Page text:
“Now we've got a 90 square meter boutique in Brisbane's premier retail location, it's a complete custom fit-out, we're having engagement ring appointments every couple of days now, we've been able to hire talent [and] we just got onto THE ICONIC.”
The business is almost completely different to what it was two years ago. But there’s still room to go. The phrase, ‘sustainability’ can be bandied around quite effortlessly in fashion spheres, but Cameron wants to be as true to the word as possible.
How does it work?
While Molten Store eschews sales, older jewellery that can’t be melted down will be sold at reduced prices to clear stock. But the emphasis is on circular design - nearly all of their new jewellery is now made from unwanted gold given to them by their customers.
The same goes for their silver jewellery, made from silverware, old coins and antique teapots.
And slow moving lines of jewellery aren’t reduced in price. Instead, the gems are salvaged, the gold is melted down and redesigned for newer styles. It means less waste and the ability to redesign quickly and almost create a fast fashion cycle within the store, but without the nasty byproducts.
However, breaking the fast fashion mentality remains a challenge for Molten Store.
“Jewellery is such a spectrum. You can get things that are very expensive, you can get things that are very cheap. And the value beyond the materiality is very subjective and very emotional,” Cameron said.
The brand is still trying to find the happy medium between the inherent value of the product and the craftsmanship and the price that a customer feels is right.
“I feel we are as close as we've ever been to finding that sweet spot but I still think it comes down to making sure that the value proposition is strong.”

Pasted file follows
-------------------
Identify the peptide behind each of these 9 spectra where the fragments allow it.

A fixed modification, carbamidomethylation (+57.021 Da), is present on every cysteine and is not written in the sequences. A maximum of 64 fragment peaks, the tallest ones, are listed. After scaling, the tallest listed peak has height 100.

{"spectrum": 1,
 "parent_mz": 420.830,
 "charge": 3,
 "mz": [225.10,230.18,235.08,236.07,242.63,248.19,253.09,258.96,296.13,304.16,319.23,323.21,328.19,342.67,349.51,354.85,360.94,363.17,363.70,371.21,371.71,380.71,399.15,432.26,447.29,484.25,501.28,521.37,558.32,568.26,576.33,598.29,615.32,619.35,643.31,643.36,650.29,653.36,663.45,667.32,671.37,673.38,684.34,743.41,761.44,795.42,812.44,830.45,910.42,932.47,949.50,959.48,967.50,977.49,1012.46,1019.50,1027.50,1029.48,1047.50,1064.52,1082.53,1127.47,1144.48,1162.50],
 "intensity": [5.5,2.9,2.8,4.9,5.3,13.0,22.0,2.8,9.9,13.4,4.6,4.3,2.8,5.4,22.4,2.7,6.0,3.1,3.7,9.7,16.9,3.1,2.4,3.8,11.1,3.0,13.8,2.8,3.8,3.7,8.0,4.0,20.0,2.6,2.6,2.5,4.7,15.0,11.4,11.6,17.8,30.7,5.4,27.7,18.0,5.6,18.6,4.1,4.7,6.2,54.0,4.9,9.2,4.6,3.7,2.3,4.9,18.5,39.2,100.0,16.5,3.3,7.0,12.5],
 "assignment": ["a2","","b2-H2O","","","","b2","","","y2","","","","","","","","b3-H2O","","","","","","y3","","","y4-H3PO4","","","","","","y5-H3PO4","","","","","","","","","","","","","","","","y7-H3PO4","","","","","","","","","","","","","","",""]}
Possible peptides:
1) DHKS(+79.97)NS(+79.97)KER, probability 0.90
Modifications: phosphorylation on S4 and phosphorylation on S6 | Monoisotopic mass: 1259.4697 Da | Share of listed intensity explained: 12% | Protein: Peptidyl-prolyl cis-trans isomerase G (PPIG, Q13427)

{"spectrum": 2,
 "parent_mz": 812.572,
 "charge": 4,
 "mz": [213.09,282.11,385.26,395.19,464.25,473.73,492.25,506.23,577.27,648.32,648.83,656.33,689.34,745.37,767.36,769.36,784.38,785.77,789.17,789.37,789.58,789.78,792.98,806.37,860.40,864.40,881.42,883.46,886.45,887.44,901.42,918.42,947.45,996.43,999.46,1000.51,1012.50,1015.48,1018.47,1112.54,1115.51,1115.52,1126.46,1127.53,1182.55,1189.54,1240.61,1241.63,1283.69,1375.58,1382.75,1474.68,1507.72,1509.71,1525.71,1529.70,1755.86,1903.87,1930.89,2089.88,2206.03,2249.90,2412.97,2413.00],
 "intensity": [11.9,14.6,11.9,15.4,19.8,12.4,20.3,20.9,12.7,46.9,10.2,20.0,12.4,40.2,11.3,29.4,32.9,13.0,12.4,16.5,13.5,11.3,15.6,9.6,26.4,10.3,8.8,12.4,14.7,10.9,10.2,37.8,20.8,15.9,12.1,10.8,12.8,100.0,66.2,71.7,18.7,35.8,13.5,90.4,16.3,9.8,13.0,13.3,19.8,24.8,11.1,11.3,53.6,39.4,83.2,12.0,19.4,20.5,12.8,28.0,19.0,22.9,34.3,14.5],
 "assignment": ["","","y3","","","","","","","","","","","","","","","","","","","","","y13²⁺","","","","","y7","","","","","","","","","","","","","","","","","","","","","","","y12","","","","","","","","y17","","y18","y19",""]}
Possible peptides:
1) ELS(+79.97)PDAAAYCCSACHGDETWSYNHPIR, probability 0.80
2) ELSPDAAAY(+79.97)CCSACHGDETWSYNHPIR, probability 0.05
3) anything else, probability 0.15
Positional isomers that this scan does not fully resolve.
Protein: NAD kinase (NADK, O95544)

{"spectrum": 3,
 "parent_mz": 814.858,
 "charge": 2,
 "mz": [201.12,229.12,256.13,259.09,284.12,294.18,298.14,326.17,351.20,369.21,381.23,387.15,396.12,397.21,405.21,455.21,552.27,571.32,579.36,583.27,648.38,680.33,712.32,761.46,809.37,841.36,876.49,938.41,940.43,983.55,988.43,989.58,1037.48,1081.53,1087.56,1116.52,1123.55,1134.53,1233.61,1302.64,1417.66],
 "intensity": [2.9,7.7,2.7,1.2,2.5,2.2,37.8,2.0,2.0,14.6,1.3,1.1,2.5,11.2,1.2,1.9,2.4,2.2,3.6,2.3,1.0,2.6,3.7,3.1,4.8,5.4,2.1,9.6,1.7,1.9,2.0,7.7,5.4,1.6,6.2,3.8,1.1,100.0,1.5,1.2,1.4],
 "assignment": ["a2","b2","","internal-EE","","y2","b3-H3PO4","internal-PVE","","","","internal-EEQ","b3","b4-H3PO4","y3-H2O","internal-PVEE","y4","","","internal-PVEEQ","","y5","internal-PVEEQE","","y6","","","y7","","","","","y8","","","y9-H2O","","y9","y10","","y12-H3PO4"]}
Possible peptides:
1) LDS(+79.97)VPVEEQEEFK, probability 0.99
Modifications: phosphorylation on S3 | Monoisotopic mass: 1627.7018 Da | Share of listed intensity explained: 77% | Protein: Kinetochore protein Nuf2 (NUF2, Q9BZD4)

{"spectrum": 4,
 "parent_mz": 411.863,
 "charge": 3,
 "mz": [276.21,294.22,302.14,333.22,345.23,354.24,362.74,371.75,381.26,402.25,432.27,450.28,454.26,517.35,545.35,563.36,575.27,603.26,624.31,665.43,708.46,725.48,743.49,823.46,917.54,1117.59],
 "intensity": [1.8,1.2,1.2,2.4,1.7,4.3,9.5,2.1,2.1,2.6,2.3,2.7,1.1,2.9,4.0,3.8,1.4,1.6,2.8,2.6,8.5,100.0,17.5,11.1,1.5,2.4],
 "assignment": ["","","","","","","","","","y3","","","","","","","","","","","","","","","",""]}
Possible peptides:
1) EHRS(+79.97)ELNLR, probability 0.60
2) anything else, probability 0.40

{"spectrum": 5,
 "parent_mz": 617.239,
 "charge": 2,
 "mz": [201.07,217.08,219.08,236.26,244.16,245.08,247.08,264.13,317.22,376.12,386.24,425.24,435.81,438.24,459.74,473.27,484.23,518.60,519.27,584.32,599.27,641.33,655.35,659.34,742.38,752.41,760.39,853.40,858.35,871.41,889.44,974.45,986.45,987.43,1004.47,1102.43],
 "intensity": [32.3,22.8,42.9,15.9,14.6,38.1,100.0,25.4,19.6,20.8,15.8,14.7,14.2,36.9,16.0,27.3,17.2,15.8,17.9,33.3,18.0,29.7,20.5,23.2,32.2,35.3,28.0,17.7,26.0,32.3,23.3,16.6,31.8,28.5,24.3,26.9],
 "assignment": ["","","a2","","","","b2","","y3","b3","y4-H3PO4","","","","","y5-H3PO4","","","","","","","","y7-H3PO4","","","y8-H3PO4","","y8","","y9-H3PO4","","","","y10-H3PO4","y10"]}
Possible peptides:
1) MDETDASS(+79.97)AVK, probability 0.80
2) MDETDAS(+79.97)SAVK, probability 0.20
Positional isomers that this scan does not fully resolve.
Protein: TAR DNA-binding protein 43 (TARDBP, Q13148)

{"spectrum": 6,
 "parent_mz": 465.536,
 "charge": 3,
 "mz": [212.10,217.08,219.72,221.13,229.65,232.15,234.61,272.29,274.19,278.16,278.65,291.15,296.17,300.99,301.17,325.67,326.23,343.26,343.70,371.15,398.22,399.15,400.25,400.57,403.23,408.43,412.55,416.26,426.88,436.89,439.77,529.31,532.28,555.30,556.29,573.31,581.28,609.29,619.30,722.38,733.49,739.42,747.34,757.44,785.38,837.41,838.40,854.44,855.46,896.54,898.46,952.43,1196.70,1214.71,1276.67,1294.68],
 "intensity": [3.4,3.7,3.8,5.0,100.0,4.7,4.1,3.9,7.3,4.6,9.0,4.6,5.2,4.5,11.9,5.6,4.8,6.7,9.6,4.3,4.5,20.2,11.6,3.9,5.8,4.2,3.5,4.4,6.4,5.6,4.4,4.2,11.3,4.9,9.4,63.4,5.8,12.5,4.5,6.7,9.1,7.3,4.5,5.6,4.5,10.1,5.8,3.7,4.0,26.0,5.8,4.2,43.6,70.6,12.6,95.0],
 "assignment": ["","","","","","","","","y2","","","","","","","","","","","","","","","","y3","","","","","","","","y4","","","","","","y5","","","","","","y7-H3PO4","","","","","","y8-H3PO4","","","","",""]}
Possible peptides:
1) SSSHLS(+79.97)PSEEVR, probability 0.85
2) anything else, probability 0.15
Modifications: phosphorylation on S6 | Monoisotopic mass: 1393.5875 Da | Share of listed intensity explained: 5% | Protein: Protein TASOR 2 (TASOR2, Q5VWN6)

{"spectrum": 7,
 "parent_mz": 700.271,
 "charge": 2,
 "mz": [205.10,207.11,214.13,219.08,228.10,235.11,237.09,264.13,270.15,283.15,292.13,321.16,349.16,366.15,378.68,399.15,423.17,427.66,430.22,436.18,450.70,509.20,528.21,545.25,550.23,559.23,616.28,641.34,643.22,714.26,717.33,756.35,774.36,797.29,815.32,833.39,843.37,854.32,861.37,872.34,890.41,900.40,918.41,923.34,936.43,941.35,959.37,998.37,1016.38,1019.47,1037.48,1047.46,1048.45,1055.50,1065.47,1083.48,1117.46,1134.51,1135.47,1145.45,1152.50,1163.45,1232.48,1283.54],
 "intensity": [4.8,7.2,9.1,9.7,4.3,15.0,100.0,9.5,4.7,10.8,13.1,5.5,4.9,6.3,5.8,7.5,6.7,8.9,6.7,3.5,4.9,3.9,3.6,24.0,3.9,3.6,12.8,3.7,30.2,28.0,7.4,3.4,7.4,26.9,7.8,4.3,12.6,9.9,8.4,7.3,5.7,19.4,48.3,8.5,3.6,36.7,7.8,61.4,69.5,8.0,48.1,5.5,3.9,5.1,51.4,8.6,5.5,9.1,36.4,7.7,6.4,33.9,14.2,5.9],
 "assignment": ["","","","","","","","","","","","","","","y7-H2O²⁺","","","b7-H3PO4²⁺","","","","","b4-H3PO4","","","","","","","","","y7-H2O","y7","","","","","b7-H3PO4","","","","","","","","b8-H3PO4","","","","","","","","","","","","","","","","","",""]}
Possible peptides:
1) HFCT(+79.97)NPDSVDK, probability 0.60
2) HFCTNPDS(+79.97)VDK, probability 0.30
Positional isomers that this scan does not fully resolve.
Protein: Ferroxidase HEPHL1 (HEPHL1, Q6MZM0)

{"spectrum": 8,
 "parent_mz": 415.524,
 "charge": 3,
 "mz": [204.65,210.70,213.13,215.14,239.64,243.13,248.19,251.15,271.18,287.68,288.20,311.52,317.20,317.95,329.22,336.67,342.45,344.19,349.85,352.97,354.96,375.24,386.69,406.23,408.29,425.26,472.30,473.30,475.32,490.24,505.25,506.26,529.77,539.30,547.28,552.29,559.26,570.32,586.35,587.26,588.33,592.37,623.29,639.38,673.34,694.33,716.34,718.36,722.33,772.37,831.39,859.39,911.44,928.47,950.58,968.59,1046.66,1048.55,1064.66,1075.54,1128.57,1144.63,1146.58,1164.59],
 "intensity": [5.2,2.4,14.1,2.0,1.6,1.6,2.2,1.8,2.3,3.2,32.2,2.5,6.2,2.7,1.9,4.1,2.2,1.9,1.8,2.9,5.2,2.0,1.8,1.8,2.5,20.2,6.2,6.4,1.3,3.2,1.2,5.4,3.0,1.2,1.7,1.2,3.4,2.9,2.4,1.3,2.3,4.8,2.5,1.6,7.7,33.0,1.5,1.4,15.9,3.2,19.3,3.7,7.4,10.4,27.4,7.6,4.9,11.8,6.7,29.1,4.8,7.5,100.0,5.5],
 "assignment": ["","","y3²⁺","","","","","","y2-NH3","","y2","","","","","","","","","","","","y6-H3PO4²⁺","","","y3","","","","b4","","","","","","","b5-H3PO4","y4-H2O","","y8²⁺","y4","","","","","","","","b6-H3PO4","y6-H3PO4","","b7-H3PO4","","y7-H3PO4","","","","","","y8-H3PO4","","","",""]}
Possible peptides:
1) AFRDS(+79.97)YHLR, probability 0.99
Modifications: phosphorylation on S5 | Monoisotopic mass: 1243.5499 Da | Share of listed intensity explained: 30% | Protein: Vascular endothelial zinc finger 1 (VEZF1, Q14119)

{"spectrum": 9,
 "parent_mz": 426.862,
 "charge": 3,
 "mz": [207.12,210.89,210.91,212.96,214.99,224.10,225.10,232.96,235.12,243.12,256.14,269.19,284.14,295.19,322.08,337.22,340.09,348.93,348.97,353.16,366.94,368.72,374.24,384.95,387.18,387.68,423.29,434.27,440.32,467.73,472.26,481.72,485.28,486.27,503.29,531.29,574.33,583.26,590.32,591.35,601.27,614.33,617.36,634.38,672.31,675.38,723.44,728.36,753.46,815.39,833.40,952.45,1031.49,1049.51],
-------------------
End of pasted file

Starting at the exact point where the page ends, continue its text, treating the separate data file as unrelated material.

Sentimentality as a selling point
One thing Molten Store, and vintage jewellery more broadly, does have going for it is the value of sentimentality.
People love items with stories attached to them, and it’s something Cameron believes will help the brand ride out coronavirus.
Molten Store opened its flagship store in mid-March, mere days before the lockdown period began.
A self-described nerd, Cameron took to Google to find out how the jewellery industry had fared in past crises.
The news was surprisingly good: during and after times of extreme uncertainty, love and commitment blossoms.
Sentimentality is a good thing.
“When September 11 happened, jewellery sales spiked in the years afterwards because global events make people think really deeply about the kind of person they want to be and the kind of consumer they want to be,” Cameron said.
“In the September 11 case, people were really aware of their mortality and people got engaged. We’ve really seen our engagement ring sales and our custom jewellery sales blossom in the last couple of months because I think it speaks to a customer who is really ready to nest and who is a lot more intentional, and maybe just had some time to slow down and think about the person they want to become.”
She said her product, which is all about sentimentality, will always have a purpose in any economy.
"We're coming through… a time that has been completely terrifying for every small business but we've come out of it stronger. That just goes to show customers vote with their feet and people are preferring to choose a more conscious option, thank goodness for us.”
Also read: Woman pays for wedding with recycled bottles